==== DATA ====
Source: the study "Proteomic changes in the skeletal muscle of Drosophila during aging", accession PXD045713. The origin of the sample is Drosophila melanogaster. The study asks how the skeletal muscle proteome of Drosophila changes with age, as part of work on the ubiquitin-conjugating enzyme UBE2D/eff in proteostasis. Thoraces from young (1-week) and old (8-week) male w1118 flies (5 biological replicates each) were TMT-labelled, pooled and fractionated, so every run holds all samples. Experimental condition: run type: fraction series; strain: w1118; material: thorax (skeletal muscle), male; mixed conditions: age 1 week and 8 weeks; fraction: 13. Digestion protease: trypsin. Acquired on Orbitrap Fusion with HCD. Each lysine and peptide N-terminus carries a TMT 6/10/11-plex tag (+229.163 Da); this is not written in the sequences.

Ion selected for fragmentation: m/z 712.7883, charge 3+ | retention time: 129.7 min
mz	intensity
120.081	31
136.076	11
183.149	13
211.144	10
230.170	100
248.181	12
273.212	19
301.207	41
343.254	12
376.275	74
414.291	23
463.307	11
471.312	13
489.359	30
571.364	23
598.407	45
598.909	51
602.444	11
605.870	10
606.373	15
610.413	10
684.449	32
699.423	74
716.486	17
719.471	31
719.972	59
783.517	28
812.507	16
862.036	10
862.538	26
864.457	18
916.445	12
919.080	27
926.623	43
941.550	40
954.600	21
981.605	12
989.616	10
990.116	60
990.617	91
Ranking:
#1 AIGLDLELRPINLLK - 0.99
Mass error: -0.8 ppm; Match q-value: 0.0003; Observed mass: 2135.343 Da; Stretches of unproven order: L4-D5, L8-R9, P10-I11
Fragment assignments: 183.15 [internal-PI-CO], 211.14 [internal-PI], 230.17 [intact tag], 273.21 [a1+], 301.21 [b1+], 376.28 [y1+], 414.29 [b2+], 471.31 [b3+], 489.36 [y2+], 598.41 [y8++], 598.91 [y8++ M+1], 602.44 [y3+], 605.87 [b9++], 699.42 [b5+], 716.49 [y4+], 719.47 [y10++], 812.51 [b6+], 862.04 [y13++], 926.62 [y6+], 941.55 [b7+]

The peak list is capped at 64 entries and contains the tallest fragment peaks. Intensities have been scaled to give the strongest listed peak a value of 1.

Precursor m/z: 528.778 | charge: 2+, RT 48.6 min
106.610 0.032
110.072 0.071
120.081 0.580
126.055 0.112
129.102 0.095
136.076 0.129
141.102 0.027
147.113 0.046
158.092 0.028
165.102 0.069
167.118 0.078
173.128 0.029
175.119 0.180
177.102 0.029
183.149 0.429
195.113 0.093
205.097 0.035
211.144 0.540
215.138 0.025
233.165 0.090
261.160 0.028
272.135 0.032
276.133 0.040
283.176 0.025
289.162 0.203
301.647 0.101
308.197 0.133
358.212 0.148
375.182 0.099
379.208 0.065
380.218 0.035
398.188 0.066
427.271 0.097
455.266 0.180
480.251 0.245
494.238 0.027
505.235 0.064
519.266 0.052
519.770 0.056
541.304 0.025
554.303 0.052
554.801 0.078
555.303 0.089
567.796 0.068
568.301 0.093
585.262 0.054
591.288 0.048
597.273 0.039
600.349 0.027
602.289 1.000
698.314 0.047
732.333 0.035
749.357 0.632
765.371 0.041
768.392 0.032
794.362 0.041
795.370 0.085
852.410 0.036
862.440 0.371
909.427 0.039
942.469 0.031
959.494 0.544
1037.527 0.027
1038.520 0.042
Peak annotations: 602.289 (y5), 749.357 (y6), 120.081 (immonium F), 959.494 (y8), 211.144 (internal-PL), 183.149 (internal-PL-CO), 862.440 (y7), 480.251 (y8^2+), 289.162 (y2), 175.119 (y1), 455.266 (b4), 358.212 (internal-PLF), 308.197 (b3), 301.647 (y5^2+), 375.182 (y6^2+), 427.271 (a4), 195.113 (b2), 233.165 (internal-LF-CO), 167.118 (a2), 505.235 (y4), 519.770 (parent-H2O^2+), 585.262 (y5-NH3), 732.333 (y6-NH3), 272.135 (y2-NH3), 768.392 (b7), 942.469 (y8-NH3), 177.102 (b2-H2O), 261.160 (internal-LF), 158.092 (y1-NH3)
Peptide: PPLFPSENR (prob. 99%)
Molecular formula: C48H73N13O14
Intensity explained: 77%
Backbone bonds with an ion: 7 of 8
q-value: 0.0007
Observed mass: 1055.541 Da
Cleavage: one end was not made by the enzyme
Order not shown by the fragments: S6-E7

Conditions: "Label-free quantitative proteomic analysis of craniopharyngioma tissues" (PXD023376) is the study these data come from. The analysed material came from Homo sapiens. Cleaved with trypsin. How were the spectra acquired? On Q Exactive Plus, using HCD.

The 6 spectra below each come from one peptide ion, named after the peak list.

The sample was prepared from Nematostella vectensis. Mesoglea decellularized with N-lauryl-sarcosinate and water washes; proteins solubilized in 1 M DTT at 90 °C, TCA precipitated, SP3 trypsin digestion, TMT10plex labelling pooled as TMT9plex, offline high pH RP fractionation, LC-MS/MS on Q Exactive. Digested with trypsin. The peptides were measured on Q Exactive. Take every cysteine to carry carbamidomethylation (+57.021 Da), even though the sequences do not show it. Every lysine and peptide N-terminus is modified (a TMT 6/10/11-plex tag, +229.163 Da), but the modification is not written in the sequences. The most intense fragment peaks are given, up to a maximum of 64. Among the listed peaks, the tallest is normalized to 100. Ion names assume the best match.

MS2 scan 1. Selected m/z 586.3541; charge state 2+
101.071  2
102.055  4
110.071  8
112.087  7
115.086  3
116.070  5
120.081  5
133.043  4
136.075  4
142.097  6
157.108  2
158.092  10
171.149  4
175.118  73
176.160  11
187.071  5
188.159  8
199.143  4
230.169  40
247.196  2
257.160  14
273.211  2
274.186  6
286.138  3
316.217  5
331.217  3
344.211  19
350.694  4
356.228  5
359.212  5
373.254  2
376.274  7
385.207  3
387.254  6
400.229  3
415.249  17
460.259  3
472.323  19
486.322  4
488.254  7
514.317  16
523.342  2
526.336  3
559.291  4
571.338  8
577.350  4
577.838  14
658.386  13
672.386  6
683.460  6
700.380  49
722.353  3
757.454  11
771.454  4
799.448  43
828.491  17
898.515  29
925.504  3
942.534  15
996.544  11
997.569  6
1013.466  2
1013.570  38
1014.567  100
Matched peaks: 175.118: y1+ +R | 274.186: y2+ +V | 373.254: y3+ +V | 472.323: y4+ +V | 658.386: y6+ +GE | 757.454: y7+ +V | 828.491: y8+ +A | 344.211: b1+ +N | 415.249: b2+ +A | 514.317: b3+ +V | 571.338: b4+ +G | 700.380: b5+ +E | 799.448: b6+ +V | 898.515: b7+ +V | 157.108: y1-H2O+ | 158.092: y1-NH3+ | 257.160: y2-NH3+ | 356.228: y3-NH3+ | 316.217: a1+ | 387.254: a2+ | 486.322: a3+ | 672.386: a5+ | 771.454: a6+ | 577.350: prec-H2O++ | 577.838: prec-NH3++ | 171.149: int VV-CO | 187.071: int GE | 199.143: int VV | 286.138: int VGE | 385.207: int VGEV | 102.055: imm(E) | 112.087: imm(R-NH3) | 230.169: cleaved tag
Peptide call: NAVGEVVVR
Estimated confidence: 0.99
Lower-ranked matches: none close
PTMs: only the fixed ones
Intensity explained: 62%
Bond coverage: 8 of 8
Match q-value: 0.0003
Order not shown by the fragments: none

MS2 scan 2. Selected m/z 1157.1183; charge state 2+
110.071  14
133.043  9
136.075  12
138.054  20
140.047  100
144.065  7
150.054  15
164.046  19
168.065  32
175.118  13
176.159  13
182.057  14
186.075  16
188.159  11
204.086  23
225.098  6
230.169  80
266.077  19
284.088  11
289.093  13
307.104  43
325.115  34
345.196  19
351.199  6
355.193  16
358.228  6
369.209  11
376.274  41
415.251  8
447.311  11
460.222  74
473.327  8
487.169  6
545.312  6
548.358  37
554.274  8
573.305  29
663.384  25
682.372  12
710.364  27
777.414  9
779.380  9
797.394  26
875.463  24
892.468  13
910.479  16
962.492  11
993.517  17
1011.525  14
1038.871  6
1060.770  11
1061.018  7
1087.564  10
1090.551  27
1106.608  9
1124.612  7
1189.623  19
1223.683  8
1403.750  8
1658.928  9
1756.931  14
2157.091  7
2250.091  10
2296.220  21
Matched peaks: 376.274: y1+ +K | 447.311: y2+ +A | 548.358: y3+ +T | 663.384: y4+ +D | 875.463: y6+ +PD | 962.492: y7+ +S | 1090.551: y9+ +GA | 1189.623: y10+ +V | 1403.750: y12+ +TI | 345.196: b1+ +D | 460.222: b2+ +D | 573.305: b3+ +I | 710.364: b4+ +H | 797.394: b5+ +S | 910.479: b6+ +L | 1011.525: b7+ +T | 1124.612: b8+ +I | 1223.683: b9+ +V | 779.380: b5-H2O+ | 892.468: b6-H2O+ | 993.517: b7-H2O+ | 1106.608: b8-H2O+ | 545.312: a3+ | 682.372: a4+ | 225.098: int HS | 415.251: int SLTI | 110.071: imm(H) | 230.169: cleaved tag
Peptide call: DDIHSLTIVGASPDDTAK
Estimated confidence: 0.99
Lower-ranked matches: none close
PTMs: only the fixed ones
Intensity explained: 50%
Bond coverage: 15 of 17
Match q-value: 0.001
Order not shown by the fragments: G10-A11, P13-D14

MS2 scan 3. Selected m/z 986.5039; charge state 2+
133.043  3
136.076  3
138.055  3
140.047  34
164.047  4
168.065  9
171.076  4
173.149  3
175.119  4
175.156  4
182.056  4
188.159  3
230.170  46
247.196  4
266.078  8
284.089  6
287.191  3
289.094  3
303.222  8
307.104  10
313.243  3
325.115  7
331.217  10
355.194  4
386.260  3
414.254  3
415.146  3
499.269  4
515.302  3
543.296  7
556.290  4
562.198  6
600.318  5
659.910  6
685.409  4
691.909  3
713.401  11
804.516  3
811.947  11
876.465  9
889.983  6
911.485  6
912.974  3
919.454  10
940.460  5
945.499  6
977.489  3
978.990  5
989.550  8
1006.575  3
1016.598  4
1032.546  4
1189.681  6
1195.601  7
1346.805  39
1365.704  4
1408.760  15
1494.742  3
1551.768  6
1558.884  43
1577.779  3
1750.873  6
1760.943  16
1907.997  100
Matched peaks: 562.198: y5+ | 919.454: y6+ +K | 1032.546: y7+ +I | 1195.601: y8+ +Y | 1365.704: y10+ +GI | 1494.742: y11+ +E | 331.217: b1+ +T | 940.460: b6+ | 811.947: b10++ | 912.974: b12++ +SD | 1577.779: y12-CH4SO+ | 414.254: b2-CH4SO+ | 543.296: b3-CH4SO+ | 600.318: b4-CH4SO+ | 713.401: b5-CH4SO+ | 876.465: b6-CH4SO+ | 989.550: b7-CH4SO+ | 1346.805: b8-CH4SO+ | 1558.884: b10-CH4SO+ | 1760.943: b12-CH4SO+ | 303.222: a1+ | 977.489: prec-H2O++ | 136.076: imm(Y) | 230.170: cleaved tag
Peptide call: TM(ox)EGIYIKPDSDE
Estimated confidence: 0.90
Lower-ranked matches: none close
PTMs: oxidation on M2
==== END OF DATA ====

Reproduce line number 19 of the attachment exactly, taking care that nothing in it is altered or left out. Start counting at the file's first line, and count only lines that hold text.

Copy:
598.407	45